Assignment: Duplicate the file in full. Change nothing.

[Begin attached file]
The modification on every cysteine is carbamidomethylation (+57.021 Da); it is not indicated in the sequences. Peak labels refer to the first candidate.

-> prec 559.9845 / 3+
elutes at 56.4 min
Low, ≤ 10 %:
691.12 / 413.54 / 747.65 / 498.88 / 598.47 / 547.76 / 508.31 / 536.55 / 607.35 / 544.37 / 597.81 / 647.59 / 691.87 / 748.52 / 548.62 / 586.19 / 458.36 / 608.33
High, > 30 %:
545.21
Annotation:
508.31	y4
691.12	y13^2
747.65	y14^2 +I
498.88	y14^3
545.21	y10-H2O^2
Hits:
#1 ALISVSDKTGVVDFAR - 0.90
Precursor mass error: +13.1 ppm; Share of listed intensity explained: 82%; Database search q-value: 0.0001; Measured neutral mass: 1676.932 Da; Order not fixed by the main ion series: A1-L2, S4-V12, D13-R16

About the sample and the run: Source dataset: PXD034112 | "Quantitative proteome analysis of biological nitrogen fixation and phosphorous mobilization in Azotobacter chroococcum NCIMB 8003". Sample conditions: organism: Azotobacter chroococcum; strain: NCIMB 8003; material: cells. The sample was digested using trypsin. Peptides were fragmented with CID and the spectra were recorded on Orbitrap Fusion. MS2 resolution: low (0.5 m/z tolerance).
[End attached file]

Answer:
The modification on every cysteine is carbamidomethylation (+57.021 Da); it is not indicated in the sequences. Peak labels refer to the first candidate.

-> prec 559.9845 / 3+
elutes at 56.4 min
Low, ≤ 10 %:
691.12 / 413.54 / 747.65 / 498.88 / 598.47 / 547.76 / 508.31 / 536.55 / 607.35 / 544.37 / 597.81 / 647.59 / 691.87 / 748.52 / 548.62 / 586.19 / 458.36 / 608.33
High, > 30 %:
545.21
Annotation:
508.31	y4
691.12	y13^2
747.65	y14^2 +I
498.88	y14^3
545.21	y10-H2O^2
Hits:
#1 ALISVSDKTGVVDFAR - 0.90
Precursor mass error: +13.1 ppm; Share of listed intensity explained: 82%; Database search q-value: 0.0001; Measured neutral mass: 1676.932 Da; Order not fixed by the main ion series: A1-L2, S4-V12, D13-R16

About the sample and the run: Source dataset: PXD034112 | "Quantitative proteome analysis of biological nitrogen fixation and phosphorous mobilization in Azotobacter chroococcum NCIMB 8003". Sample conditions: organism: Azotobacter chroococcum; strain: NCIMB 8003; material: cells. The sample was digested using trypsin. Peptides were fragmented with CID and the spectra were recorded on Orbitrap Fusion. MS2 resolution: low (0.5 m/z tolerance).